Let's face it—spare time is pretty tough to come by when you're a dancer. You're either rushing to get ready for rehearsal, rushing to rehearsal, a combo of the two, or in rehearsal (or performing, or in class, or at an audition...you get the picture). Well here at DS, we understand the struggle is REAL, which is why we've rounded up our favorite foolproof makeup hacks, approved by resident #LazyGirl when it comes to makeup (spoiler alert: it's me). On to the hacks!
Consistent turns are a must for aspiring professional dancers, but pretty much everyone struggles with pirouettes at some point. Luckily, since we're all beholden to the same rules of physics, there are concrete steps every dancer can take to reach his or her top turning potential. “Three is the new two when it comes to pirouettes, but the secret to turning is technique, not magic," says Bojan Spassoff, president and director of The Rock School for Dance Education in Philadelphia.
Falling out of your doubles? Aspiring to go revolution for revolution with your class's star turner? No matter where you lie on the turning spectrum, our 360-degree guide to pirouettes will help you improve.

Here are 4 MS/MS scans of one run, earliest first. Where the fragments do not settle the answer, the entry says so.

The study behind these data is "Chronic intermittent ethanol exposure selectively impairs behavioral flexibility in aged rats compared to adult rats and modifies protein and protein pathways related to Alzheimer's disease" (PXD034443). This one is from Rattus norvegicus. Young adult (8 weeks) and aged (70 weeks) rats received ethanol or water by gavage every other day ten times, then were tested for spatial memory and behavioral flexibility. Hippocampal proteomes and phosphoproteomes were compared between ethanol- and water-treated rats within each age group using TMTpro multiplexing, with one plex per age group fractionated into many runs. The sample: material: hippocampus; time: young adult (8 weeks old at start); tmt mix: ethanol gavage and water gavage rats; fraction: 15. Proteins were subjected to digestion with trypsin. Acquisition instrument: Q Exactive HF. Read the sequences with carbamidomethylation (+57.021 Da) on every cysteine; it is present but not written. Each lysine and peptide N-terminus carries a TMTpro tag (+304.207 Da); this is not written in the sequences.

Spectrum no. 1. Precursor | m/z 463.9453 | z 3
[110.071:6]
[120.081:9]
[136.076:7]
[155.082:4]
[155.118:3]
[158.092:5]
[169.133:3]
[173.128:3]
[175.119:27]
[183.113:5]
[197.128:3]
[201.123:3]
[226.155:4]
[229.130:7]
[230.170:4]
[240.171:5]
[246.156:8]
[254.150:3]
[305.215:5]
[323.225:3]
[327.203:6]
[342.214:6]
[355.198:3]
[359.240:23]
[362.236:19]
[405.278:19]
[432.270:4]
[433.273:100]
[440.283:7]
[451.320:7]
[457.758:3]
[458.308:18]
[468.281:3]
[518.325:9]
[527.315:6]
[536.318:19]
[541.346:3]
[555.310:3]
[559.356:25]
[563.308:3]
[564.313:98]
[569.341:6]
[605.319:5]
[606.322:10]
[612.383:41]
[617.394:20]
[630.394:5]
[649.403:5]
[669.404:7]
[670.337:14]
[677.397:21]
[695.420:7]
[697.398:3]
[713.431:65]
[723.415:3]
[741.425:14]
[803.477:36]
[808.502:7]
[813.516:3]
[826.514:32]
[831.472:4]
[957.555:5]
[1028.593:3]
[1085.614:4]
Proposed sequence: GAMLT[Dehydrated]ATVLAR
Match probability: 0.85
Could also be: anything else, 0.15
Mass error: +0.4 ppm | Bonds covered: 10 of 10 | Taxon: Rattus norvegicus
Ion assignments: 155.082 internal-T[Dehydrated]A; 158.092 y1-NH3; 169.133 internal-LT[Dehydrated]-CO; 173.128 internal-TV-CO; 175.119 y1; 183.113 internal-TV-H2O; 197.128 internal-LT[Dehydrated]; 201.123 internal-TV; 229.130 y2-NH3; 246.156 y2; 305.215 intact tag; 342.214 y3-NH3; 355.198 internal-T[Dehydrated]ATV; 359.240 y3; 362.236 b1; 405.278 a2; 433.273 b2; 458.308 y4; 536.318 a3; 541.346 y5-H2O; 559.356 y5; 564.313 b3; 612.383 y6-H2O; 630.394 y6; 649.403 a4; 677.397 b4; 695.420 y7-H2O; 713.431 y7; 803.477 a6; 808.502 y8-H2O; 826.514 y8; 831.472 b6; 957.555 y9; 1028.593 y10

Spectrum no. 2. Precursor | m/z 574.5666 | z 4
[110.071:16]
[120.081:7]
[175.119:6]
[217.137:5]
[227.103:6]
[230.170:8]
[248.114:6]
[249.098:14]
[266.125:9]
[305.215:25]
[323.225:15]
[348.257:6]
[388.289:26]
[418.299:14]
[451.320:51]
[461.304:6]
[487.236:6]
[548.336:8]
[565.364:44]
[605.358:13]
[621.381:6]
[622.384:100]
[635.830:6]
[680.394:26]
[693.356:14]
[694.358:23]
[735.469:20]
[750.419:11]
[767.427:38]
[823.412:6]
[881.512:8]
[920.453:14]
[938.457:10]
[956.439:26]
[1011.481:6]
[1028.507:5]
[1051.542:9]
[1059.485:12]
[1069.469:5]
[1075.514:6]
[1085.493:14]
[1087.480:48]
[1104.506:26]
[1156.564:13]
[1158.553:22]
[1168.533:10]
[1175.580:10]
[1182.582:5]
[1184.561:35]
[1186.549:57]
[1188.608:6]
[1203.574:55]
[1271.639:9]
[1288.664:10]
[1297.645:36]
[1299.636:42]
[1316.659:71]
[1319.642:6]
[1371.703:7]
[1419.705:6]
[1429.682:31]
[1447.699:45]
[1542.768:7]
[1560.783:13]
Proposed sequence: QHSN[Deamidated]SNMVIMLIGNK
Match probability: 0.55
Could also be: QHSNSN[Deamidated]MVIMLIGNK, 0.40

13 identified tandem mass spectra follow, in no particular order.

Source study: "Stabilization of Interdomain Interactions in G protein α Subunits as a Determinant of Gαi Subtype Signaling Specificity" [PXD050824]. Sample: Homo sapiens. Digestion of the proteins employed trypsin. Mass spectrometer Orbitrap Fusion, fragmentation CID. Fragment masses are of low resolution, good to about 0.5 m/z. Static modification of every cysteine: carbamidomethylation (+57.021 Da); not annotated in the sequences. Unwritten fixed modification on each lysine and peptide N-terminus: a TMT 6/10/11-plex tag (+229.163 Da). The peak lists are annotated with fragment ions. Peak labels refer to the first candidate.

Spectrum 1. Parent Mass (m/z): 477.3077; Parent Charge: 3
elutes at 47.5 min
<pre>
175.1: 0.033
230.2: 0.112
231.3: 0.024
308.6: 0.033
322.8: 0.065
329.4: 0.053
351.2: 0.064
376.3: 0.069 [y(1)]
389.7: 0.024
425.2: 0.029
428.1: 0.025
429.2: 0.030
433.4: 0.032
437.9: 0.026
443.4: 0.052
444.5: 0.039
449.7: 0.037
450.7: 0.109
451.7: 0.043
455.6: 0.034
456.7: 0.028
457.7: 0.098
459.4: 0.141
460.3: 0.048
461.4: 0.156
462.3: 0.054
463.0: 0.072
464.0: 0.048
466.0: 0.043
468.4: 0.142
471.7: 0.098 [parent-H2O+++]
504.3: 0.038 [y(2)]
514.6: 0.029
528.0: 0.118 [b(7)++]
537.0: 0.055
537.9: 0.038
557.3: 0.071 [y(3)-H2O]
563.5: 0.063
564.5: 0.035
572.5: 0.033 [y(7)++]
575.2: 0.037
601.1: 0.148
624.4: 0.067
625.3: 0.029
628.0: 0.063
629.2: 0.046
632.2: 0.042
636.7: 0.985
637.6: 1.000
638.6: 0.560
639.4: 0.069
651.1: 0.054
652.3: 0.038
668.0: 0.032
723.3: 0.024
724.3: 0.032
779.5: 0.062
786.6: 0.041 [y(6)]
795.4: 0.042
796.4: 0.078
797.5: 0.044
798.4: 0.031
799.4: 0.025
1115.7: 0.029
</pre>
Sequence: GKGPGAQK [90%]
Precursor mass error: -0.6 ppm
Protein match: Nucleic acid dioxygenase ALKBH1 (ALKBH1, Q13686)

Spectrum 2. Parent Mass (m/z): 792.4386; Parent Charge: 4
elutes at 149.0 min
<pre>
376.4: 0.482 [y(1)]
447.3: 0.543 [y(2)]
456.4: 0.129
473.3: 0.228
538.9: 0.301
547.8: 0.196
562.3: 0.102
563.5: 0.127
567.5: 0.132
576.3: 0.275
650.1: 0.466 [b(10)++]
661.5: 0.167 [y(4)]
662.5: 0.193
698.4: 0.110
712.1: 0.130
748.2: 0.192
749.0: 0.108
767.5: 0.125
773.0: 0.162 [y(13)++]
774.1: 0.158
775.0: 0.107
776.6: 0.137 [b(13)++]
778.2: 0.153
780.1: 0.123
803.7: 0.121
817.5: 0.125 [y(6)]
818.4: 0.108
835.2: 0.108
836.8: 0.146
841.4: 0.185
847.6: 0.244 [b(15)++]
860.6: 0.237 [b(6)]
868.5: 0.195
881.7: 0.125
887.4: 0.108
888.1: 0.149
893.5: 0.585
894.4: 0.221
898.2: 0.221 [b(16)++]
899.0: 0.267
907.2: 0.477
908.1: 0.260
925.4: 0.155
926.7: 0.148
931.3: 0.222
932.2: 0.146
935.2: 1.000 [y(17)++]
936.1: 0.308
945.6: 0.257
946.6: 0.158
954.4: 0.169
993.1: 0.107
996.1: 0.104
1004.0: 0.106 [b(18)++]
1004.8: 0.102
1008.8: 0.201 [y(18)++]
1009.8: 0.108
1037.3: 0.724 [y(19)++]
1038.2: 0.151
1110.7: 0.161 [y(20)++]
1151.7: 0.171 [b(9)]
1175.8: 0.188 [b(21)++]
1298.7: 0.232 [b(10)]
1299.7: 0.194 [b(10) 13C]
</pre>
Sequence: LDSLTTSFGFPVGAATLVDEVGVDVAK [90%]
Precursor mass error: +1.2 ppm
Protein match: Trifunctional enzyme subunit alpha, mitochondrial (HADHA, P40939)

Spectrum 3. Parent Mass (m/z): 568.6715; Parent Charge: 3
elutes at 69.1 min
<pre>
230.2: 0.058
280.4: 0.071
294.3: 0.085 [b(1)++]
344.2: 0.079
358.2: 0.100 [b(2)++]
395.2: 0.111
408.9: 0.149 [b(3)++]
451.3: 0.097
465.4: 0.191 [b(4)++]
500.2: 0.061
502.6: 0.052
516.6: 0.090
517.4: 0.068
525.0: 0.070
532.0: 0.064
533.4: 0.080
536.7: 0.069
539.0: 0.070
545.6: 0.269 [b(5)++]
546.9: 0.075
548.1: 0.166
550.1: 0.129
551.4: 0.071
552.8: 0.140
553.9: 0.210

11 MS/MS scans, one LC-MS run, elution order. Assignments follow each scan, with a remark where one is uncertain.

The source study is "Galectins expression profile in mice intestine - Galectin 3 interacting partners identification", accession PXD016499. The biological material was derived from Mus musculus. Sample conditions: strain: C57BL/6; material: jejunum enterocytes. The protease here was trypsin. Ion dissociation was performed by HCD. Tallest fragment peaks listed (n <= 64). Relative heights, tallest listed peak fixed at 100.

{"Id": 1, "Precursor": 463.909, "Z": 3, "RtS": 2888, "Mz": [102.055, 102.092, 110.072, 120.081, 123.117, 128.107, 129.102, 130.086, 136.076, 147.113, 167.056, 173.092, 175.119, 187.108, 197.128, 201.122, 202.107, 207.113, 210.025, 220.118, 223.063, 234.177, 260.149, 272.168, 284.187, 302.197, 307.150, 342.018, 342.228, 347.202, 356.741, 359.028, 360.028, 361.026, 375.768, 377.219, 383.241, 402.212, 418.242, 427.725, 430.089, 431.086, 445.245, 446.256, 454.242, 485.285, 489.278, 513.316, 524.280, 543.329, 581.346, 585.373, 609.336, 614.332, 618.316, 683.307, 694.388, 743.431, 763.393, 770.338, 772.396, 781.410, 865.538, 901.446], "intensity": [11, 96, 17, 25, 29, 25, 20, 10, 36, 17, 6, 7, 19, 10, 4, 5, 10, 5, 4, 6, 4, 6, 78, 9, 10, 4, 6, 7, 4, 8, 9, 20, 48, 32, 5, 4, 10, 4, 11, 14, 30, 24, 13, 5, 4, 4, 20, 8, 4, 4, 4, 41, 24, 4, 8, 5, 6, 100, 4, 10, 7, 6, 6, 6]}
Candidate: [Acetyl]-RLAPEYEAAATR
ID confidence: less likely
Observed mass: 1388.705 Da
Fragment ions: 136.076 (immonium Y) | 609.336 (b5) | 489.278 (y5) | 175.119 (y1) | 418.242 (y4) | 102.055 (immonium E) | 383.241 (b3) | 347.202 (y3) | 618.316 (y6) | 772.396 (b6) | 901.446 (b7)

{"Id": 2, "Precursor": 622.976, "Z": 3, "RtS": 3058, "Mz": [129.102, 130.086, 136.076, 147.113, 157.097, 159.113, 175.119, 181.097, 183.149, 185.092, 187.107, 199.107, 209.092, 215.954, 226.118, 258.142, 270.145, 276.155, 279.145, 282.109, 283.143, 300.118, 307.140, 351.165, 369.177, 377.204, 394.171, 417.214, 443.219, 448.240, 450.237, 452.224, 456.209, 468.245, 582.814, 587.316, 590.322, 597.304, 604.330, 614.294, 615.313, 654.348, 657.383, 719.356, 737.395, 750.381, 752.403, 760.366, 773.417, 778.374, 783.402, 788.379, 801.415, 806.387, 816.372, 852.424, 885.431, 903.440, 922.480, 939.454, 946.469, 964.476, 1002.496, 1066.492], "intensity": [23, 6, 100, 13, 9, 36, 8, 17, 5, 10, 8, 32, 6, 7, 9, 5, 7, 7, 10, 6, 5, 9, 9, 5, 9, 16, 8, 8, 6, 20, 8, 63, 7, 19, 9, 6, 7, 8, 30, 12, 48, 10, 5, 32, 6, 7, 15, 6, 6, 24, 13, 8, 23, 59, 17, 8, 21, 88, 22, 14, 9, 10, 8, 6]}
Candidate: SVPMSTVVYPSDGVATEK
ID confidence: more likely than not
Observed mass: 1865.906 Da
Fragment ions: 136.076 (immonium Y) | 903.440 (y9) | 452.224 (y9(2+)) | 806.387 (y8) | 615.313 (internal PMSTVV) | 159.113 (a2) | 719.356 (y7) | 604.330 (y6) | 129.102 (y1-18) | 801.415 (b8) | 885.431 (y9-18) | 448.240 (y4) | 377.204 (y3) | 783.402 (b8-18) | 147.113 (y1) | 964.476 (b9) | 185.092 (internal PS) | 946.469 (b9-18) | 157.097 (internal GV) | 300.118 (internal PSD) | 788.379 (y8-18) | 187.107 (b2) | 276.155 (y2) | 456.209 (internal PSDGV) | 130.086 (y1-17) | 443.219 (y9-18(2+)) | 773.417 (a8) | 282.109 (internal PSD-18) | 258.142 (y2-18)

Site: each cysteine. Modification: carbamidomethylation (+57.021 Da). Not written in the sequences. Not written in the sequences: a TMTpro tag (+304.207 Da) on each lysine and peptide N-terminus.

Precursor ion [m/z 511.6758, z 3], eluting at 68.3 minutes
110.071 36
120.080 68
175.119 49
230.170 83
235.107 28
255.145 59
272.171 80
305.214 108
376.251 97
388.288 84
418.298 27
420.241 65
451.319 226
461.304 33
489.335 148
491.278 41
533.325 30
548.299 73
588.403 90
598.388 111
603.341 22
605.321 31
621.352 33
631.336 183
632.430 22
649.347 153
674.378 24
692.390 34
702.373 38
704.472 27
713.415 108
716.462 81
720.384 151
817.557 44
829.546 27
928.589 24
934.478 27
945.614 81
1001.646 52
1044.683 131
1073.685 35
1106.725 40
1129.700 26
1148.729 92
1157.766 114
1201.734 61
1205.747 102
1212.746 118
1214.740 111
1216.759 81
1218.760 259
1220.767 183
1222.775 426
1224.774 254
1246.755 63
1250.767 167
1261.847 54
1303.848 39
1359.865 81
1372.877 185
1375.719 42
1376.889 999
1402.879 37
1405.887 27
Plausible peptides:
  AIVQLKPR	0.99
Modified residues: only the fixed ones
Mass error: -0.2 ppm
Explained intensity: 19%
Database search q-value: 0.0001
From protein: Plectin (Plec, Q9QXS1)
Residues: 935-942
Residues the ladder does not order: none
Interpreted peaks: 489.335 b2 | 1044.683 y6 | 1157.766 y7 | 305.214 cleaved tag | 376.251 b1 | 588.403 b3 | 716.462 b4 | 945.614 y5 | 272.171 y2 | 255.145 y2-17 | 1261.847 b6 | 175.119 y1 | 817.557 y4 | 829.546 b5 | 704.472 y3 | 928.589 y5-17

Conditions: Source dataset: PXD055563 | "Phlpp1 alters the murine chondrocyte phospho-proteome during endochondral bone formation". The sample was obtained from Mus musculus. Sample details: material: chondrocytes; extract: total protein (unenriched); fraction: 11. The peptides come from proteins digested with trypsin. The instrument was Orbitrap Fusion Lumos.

Kalea (pronounced kah-LAY-uh) Hidalgo knows how to move. Her decisive, dynamic dancing commands the stage: She gobbles up space so confidently it's hard to believe you're watching a mere tween. Unsurprisingly, that presence and power have started turning heads in a serious way. Not only did Talia Favia choreograph one of her solos in 2017, but Kalea also recently signed with Bloc Talent Agency in L.A. and, last summer, placed first overall in the junior contemporary solo category at Radix Nationals.
"When you're out on the dance floor, don't ask for permission—ask for forgiveness."—Kalea Hidalgo